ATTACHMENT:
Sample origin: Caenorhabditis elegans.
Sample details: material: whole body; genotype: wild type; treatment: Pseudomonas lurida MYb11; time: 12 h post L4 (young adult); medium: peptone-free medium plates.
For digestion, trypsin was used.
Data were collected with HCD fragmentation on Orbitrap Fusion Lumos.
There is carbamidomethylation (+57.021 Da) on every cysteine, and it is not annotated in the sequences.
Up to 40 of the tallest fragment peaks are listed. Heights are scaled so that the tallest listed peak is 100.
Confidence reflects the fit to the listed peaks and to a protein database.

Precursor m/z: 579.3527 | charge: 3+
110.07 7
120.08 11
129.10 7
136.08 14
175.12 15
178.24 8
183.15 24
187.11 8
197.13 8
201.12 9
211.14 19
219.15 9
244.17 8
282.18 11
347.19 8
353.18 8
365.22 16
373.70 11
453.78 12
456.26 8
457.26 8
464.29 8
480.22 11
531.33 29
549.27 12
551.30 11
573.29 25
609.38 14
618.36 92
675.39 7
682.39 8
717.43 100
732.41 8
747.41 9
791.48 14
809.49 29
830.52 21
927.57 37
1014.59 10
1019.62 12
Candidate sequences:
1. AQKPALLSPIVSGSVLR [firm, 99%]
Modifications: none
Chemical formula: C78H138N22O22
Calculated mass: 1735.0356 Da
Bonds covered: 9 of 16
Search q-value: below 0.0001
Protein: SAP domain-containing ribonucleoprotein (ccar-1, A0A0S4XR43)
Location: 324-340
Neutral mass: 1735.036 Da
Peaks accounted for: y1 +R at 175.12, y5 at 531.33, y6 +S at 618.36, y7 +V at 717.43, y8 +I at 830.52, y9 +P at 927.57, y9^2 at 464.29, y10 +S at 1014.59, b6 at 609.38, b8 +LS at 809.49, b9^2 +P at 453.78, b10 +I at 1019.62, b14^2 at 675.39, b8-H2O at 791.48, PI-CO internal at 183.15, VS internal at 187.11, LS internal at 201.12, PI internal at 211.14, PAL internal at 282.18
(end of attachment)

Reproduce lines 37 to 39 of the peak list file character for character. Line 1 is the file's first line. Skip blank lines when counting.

618.36 92
675.39 7
682.39 8